…but first, a shout-out for another good cause. Twitter friend and talented artist and graphic designer Angie Shawcroft is helping to organise a Spooktacular Sponsored Stroll at Chatsworth House, Derbyshire on Sunday 28th October to raise money for Cancer Research UK. Follow the link for more info or click on the image to register.
And now down to the serious business of this post.
Before I went on my September blogging break, I read this blog post, which left me, well… mystified. One paragraph in particular stood out: I am really sick of reading about how writers can’t possibly string
together so much as a tweet, let alone an entire novel without someone
else hanging over their shoulder steering the course. That’s what
editors do, after all. Were you fully aware of that? Editors take other
people’s material and structure it to suit either their own preconceived
notions or the fiscal necessity of the platform they’re editing for.
I am a debut author who is going through the later stages of having her first novel prepared for publication next year. So far, ACID has been worked on by 3 different editors and has gone through 2 major rounds of revisions and a round of copyedits. The whole experience – though it has been a lot of work – has brought me to one conclusion:
Writers need editors.
Perhaps it's because I love revising anyway (much more so than writing first drafts!), but I've found the whole editing process – once the initial post-first edit letter OMG-why-didn't-I-see-all-the-things-that-are-wrong-with-this-book-it-needs-so-much-work-I'm-the-worst-writer-ever shock wore off – both exciting and thoroughly rewarding. The insight the team at RHCP have had into my book is incredible, strengthening it in ways I'd never have thought possible. If the version of ACID that's hitting the shelves next year was the version that originally sold, I'd be cringing at the thought of people reading it (not least because I have a mathematical blind spot, and always get mixed up with my chapter numbers and dates!).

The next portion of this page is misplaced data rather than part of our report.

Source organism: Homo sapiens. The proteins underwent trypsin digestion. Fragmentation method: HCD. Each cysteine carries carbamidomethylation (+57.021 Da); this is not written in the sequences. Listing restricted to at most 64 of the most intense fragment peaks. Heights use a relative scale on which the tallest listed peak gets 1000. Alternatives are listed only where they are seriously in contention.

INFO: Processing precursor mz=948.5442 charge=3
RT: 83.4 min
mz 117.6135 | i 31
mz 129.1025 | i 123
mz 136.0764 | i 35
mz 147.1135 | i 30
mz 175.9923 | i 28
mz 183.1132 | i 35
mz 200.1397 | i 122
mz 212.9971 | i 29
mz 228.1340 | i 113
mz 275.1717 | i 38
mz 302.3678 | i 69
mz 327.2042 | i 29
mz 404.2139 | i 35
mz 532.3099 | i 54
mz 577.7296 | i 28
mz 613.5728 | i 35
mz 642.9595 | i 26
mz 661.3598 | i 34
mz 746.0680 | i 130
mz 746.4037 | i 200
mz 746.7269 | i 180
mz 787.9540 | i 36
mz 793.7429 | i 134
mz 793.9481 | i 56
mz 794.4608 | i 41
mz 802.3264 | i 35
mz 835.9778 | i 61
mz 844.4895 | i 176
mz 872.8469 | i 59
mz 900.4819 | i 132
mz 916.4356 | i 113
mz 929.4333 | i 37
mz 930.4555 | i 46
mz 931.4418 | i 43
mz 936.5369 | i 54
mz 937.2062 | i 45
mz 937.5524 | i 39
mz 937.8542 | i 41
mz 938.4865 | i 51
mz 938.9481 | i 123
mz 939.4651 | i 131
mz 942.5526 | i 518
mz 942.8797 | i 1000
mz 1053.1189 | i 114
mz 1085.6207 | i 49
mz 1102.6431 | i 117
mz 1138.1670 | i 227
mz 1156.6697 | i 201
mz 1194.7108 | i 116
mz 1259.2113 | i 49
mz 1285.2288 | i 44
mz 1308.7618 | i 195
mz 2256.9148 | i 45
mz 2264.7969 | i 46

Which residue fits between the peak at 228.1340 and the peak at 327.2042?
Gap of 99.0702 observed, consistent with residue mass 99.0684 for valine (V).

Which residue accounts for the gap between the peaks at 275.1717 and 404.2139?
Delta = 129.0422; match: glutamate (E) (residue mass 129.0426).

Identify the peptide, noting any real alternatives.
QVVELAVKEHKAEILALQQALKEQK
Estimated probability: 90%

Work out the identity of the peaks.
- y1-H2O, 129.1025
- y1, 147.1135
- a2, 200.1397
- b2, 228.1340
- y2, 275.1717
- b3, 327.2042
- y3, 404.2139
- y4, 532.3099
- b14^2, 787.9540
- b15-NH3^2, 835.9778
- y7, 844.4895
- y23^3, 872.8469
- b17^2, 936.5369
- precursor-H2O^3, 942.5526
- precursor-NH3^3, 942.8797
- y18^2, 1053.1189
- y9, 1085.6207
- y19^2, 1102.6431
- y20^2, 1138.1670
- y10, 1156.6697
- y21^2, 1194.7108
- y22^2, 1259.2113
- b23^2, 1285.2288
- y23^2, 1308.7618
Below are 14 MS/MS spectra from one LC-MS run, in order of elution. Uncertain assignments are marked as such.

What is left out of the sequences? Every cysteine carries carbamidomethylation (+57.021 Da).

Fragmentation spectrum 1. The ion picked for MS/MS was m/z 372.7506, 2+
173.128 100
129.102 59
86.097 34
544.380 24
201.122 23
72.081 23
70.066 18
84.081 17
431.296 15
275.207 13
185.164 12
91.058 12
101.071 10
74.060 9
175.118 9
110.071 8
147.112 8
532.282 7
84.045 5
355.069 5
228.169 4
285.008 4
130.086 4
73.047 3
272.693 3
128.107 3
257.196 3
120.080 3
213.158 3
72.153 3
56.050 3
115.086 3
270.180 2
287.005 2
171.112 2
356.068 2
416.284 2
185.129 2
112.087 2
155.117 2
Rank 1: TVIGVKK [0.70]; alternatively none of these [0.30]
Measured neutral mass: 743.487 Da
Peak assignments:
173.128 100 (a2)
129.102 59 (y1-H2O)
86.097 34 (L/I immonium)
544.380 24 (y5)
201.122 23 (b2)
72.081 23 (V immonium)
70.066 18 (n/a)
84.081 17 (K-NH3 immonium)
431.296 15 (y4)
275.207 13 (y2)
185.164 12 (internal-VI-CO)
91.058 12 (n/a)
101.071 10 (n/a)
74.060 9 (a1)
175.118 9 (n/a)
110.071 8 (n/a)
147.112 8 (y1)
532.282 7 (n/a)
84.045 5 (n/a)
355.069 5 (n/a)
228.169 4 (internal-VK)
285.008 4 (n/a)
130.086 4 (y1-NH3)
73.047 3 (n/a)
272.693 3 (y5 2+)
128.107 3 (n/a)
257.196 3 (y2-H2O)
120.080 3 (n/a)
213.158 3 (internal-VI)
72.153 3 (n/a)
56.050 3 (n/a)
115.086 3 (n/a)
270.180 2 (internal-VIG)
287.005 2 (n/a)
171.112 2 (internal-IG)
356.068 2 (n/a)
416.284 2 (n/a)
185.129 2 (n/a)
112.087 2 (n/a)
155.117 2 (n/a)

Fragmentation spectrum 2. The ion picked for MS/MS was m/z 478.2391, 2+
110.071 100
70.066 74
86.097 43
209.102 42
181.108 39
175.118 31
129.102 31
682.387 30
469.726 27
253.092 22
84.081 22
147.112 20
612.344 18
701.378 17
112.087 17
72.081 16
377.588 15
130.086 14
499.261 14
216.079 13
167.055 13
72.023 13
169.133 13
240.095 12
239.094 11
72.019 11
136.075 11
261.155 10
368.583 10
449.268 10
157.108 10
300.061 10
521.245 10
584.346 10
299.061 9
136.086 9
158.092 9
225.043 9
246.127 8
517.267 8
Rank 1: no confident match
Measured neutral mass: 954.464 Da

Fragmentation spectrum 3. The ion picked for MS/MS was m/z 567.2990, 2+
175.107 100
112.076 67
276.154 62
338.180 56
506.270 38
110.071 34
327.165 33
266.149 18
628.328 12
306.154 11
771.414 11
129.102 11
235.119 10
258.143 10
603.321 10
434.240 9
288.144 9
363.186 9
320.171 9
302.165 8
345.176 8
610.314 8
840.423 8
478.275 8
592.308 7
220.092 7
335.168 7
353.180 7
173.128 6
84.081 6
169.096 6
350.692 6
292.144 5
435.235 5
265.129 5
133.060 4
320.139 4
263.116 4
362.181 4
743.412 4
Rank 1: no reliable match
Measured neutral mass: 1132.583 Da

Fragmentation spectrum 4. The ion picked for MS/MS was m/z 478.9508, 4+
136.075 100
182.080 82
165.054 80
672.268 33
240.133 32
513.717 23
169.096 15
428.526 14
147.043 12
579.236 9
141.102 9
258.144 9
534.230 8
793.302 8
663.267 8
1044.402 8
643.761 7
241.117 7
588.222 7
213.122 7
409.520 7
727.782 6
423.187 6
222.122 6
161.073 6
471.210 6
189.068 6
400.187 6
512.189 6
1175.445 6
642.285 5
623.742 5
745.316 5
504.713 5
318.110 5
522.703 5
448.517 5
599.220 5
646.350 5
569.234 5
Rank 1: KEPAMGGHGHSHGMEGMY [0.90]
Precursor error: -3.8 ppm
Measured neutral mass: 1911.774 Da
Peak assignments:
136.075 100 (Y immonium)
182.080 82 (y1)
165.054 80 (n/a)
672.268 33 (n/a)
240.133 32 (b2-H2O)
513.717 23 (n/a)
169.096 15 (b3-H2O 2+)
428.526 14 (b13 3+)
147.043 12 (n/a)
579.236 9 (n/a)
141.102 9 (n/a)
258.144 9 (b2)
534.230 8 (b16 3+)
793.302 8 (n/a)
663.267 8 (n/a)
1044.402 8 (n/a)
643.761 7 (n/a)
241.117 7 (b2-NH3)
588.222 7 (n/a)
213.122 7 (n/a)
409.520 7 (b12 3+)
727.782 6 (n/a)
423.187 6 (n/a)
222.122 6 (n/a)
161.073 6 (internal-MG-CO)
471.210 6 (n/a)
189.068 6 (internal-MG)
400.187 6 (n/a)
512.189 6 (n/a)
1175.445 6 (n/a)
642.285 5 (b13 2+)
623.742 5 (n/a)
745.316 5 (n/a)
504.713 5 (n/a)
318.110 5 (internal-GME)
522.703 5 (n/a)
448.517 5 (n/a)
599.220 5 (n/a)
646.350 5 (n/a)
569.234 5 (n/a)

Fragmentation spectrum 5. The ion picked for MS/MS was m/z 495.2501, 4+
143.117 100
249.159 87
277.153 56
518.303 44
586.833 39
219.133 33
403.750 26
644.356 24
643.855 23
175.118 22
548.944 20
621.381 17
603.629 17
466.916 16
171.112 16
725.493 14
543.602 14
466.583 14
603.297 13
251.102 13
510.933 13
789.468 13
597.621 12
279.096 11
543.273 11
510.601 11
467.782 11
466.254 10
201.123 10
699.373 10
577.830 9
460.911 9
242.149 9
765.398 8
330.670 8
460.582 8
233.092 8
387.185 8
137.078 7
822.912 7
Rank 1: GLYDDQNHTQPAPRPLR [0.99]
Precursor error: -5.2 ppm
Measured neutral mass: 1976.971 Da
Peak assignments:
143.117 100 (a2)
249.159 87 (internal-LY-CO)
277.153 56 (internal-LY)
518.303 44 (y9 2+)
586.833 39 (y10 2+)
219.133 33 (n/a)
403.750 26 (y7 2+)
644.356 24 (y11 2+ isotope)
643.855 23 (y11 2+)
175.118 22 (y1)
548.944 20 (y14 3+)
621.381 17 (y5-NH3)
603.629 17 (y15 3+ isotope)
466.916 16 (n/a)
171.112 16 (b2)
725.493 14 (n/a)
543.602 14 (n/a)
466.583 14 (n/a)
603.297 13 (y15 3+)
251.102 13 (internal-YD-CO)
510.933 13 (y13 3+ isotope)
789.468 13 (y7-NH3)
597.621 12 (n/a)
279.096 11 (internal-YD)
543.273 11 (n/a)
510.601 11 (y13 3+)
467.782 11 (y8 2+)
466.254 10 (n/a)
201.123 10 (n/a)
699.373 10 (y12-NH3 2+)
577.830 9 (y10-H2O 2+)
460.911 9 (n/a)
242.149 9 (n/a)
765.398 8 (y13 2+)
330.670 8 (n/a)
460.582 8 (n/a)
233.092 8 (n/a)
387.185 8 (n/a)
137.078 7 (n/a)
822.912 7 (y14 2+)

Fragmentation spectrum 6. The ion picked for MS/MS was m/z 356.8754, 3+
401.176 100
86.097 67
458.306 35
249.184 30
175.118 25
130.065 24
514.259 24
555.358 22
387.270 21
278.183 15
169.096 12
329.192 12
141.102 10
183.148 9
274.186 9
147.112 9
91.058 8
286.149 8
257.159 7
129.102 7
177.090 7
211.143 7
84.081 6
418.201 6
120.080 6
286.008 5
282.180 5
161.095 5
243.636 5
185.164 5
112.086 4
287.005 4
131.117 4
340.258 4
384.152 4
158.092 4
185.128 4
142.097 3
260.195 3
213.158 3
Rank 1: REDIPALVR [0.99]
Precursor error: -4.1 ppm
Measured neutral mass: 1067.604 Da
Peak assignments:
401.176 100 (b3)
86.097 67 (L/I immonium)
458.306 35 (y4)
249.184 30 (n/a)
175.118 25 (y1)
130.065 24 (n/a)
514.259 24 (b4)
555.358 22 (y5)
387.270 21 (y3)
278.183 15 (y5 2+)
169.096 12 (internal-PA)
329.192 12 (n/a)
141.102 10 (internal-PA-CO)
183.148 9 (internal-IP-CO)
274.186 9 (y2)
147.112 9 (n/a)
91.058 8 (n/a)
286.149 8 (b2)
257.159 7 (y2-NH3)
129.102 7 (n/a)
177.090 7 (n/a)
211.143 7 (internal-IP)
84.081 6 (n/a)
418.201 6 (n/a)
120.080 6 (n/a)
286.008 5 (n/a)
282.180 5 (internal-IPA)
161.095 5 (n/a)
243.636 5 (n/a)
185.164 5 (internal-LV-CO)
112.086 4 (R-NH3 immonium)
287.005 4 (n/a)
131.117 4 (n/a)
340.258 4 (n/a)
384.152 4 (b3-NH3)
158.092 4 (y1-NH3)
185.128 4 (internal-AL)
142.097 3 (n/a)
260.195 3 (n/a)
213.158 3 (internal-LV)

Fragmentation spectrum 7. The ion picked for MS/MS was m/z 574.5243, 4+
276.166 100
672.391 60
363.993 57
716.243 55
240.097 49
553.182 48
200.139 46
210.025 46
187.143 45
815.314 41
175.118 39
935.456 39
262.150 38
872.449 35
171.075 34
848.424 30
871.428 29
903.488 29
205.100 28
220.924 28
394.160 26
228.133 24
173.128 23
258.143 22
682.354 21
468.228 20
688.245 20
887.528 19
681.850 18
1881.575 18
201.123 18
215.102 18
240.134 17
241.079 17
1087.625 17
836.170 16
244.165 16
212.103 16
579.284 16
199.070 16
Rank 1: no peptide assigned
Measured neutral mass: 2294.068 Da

At no point has my original vision for the book been lost. At no point has anyone tried to change the book just to fit in with a preconceived notion or platform. It's my book, made better with the advice and guidance of skilled (and lovely) people who are true experts. Made better in ways that, because as an author I am often too close to my own work to see its flaws, I could never have managed by myself.
No, I don't need an editor hanging over my shoulder steering the course as I write my novels. But I do need editors to help those novels realise their full potential once the first draft is written (and also my beta-reader, and my agent, and… you get the idea). I truly believe that whether you're starting out or an old hand, traditionally- or self-published, the input of others is what helps you shape your work and get better at what you do.
Editors, I salute you.